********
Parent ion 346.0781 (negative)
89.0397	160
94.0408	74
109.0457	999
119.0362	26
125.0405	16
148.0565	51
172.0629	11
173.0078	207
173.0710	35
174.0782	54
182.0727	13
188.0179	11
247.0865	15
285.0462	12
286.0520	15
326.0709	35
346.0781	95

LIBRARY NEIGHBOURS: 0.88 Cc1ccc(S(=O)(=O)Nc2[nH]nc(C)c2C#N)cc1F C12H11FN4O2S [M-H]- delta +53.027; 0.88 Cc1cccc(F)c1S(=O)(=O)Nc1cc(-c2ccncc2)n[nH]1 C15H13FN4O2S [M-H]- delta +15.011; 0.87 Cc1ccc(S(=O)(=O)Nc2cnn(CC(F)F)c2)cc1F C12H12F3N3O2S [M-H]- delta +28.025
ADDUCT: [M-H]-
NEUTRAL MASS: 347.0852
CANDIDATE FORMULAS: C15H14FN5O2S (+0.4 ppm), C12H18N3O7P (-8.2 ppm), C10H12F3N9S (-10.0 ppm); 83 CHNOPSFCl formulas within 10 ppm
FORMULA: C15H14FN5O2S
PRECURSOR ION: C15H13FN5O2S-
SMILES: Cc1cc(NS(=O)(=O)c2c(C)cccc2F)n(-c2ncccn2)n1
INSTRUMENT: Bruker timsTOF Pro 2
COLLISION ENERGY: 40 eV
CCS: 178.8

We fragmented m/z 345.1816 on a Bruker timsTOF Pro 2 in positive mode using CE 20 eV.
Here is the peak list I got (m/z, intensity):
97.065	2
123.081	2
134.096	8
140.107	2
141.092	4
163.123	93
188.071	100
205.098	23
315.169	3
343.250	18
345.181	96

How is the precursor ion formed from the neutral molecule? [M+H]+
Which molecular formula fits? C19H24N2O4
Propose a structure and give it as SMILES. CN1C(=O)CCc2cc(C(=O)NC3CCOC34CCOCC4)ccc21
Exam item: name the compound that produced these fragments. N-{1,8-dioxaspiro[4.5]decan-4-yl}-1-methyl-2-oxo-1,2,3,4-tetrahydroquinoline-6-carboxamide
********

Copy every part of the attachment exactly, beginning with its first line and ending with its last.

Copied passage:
Parent ion 346.0781 (negative)
89.0397	160
94.0408	74
109.0457	999
119.0362	26
125.0405	16
148.0565	51
172.0629	11
173.0078	207
173.0710	35
174.0782	54
182.0727	13
188.0179	11
247.0865	15
285.0462	12
286.0520	15
326.0709	35
346.0781	95

LIBRARY NEIGHBOURS: 0.88 Cc1ccc(S(=O)(=O)Nc2[nH]nc(C)c2C#N)cc1F C12H11FN4O2S [M-H]- delta +53.027; 0.88 Cc1cccc(F)c1S(=O)(=O)Nc1cc(-c2ccncc2)n[nH]1 C15H13FN4O2S [M-H]- delta +15.011; 0.87 Cc1ccc(S(=O)(=O)Nc2cnn(CC(F)F)c2)cc1F C12H12F3N3O2S [M-H]- delta +28.025
ADDUCT: [M-H]-
NEUTRAL MASS: 347.0852
CANDIDATE FORMULAS: C15H14FN5O2S (+0.4 ppm), C12H18N3O7P (-8.2 ppm), C10H12F3N9S (-10.0 ppm); 83 CHNOPSFCl formulas within 10 ppm
FORMULA: C15H14FN5O2S
PRECURSOR ION: C15H13FN5O2S-
SMILES: Cc1cc(NS(=O)(=O)c2c(C)cccc2F)n(-c2ncccn2)n1
INSTRUMENT: Bruker timsTOF Pro 2
COLLISION ENERGY: 40 eV
CCS: 178.8

We fragmented m/z 345.1816 on a Bruker timsTOF Pro 2 in positive mode using CE 20 eV.
Here is the peak list I got (m/z, intensity):
97.065	2
123.081	2
134.096	8
140.107	2
141.092	4
163.123	93
188.071	100
205.098	23
315.169	3
343.250	18
345.181	96

How is the precursor ion formed from the neutral molecule? [M+H]+
Which molecular formula fits? C19H24N2O4
Propose a structure and give it as SMILES. CN1C(=O)CCc2cc(C(=O)NC3CCOC34CCOCC4)ccc21
Exam item: name the compound that produced these fragments. N-{1,8-dioxaspiro[4.5]decan-4-yl}-1-methyl-2-oxo-1,2,3,4-tetrahydroquinoline-6-carboxamide